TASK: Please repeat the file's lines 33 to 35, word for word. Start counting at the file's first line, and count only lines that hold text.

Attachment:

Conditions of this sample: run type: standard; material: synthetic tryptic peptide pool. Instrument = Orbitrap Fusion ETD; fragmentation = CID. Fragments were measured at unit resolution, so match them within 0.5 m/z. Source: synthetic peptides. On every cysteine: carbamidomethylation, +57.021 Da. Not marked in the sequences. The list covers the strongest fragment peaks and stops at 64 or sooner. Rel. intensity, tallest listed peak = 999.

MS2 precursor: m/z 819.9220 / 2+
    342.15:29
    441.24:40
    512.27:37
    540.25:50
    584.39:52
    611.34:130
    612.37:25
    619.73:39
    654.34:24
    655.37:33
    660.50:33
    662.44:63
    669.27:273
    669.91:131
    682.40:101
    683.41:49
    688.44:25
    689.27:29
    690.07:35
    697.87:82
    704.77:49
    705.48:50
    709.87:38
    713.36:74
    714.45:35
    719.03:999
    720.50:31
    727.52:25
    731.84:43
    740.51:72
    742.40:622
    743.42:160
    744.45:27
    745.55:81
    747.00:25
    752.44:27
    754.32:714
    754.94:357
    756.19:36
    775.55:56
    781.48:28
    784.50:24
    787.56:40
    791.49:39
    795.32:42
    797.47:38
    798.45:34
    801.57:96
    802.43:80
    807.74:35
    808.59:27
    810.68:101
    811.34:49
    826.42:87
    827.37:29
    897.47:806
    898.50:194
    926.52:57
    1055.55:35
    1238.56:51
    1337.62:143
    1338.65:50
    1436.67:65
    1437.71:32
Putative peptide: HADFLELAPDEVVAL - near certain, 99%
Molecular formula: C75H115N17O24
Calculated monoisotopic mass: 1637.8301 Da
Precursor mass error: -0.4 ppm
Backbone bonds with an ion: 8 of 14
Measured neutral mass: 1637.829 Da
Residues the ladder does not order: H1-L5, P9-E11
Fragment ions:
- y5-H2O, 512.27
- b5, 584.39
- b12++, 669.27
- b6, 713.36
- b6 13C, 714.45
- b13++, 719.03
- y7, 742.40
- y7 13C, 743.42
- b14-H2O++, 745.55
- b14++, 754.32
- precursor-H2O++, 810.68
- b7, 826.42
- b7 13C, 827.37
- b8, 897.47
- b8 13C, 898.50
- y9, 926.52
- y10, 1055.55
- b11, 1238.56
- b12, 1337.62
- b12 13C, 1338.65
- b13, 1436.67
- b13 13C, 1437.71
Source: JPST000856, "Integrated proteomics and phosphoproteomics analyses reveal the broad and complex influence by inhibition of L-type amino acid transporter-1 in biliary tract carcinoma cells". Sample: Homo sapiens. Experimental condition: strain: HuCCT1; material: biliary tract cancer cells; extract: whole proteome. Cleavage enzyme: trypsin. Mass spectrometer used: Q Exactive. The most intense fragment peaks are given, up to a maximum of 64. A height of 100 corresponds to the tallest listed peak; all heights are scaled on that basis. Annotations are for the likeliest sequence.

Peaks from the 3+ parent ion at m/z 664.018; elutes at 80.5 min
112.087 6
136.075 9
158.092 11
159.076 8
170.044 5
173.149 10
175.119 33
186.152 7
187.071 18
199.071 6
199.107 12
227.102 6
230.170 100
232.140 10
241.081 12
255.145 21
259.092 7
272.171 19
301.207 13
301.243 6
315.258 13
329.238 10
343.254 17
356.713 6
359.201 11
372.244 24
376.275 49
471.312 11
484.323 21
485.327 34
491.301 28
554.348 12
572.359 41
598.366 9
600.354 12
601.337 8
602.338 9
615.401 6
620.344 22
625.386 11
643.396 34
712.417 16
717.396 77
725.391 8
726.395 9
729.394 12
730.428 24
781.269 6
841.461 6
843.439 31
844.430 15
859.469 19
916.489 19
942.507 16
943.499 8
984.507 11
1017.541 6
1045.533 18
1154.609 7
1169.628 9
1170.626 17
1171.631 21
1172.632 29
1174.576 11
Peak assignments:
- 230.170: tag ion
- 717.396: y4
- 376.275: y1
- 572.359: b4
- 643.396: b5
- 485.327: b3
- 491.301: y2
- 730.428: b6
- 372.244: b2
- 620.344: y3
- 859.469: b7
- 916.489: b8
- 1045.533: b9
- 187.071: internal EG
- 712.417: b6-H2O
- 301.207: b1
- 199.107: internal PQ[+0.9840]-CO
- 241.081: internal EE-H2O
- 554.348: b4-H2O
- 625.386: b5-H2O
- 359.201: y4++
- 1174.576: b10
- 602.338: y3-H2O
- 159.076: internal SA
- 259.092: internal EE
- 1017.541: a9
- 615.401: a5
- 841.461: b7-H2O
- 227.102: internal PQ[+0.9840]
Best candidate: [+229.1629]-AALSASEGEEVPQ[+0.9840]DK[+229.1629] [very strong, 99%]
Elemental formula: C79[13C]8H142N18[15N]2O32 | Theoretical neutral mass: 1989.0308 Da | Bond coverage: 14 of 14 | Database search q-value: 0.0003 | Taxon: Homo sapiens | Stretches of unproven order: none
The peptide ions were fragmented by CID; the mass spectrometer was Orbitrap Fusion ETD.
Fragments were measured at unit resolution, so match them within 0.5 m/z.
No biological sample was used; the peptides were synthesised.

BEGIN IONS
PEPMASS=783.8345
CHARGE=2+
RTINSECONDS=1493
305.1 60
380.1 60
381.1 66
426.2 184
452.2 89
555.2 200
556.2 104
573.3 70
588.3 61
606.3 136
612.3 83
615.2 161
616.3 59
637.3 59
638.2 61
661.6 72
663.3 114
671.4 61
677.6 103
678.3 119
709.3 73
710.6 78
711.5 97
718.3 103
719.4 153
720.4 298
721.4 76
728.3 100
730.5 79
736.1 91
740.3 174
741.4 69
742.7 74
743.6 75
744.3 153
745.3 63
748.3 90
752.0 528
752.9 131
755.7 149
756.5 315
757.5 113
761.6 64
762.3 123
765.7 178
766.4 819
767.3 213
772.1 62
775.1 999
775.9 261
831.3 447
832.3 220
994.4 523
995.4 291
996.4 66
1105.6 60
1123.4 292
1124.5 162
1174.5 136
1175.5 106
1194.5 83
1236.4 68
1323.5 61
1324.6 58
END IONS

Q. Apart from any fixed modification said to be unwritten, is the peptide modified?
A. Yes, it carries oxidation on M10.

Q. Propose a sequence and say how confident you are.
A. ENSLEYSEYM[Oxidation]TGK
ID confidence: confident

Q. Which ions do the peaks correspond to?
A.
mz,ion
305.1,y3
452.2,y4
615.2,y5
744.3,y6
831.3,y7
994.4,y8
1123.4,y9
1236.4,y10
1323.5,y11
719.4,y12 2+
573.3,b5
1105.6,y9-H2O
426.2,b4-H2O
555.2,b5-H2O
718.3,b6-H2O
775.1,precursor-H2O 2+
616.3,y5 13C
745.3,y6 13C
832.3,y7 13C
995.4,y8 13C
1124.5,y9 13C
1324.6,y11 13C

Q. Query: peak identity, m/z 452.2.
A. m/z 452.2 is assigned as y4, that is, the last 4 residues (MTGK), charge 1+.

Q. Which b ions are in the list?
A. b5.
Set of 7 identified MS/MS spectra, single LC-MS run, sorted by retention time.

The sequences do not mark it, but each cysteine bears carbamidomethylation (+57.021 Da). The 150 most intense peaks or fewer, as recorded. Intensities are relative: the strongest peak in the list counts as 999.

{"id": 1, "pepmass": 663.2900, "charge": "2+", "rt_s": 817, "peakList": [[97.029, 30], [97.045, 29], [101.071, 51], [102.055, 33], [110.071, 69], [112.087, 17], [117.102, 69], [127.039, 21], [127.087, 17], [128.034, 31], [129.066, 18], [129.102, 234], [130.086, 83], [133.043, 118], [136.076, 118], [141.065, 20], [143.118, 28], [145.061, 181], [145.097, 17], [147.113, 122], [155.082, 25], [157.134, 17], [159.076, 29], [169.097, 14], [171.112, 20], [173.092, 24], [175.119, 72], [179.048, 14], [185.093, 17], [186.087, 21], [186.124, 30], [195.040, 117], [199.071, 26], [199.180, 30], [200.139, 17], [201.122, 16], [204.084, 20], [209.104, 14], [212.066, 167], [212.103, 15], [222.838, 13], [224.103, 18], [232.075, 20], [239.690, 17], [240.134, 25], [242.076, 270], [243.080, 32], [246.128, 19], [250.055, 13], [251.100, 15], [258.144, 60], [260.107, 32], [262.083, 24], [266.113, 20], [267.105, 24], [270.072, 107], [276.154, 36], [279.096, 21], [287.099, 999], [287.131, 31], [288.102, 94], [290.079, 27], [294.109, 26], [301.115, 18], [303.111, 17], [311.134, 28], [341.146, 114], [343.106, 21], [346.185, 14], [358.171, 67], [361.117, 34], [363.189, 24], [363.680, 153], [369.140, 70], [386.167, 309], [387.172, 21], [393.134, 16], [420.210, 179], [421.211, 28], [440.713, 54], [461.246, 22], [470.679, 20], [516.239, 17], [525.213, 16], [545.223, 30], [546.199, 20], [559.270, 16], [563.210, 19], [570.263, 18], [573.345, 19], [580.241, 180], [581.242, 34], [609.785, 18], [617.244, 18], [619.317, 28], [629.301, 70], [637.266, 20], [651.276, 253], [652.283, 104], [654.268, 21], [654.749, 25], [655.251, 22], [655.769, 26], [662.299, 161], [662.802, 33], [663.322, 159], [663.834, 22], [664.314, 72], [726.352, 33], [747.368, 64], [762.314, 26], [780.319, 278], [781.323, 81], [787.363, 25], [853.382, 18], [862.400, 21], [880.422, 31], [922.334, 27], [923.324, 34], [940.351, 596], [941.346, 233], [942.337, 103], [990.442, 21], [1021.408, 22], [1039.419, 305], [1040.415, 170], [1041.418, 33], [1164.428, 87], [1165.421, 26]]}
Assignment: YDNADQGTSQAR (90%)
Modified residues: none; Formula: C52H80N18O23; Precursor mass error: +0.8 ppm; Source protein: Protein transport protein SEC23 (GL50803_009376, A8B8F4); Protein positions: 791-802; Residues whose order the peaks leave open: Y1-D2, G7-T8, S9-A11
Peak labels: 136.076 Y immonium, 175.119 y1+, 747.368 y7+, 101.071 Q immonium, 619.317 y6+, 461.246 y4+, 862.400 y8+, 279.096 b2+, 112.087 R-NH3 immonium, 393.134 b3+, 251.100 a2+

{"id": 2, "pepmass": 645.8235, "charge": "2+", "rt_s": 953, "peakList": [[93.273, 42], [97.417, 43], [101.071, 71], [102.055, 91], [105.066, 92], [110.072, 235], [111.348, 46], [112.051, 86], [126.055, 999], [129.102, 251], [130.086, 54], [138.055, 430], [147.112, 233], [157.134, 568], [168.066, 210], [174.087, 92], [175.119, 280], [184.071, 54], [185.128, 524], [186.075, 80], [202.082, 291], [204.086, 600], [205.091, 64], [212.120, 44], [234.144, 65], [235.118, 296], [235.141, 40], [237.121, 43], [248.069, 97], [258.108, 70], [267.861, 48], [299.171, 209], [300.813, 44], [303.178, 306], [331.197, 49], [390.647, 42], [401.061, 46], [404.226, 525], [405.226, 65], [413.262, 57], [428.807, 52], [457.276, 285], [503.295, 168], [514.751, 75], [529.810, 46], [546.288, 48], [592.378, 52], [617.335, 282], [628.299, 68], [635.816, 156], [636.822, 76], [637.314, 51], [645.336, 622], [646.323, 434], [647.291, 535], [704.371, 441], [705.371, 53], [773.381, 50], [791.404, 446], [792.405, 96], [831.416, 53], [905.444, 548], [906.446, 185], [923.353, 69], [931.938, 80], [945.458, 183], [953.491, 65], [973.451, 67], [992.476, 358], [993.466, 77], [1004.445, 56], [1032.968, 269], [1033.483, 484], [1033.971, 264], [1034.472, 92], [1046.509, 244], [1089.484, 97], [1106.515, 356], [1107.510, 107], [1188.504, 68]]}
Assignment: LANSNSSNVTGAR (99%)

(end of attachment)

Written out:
    742.40:622
    743.42:160
    744.45:27